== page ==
Monday, September 19, 2011

A Couple of Hints for "Juicy" Writing

I wrote last week that I was having a bit of writer's block with this blog. I got a lot of good ideas on how to overcome this, from surrounding myself with interesting people, to taking a walk outside. My friend today finally convinced me to write, as I extolled the virtues of the orange pineapple juice I was drinking after my walk. She said, "Write about how to juice up your writing."

I imagine there are those out there better qualified than I to tackle this subject, but, as this is a blog on writing, I'll give it a shot. I think the best way to make your writing more interesting is to bombard the reader with sensory information.

Even our emotions are nothing so much as feelings in our bodies - a tightness in the chest, a turning stomach, a sense of expansion in our head.

If something as personal as feelings is ties to our senses, how much could our writing benefit from some "juicy" sensory information?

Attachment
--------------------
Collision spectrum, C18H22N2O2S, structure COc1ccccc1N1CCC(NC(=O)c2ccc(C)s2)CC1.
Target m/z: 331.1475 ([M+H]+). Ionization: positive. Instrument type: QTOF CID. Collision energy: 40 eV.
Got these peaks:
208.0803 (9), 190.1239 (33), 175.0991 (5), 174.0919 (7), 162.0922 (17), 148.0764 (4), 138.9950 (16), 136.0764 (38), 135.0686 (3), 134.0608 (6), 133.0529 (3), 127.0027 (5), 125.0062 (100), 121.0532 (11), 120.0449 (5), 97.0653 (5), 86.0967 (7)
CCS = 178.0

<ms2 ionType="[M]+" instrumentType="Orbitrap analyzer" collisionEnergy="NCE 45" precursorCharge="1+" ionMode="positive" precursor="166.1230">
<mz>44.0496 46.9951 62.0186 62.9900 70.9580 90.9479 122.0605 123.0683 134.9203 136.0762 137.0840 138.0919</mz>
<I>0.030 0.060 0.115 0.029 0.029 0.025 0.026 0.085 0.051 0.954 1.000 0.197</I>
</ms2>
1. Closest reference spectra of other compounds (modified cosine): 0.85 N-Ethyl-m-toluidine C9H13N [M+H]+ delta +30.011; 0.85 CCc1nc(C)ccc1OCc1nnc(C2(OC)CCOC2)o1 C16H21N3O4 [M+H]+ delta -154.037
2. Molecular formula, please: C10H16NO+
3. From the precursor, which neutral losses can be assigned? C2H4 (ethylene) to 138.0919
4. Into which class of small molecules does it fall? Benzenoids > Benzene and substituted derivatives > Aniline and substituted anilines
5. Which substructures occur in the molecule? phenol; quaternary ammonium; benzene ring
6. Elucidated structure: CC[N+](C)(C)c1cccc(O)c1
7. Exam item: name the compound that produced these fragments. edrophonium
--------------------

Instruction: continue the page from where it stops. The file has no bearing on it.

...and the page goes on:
Instead of writing that the orange pineapple juice was glorious (which it was!), I could tell you that it slid down like velvet on my tongue. Perhaps not the most original sensory explanation, but you get the picture. Likewise, taking a walk outside is sensory overload. I feel the beads of sweat on my upper lip as the close Colorado sun heats me up in my black t-shirt. I hear the ducks quack as they waddle to their mothers. I look at the lake and see, to quote Jerry Garcia, "a ripple where there is no wind or pebble tossed." How do you spice up your writing?

1 comment:

  1. One has to focus on why I am writing. If I'm writing to work through a personal issue, my writing will be wrenching and meandering. If I'm writing to paint beautiful feelings, the words will visually explode. I believe most great writing is provocative; it moves people to feel good or to be unsettled. It has to cross a boundary. The routine seems dull.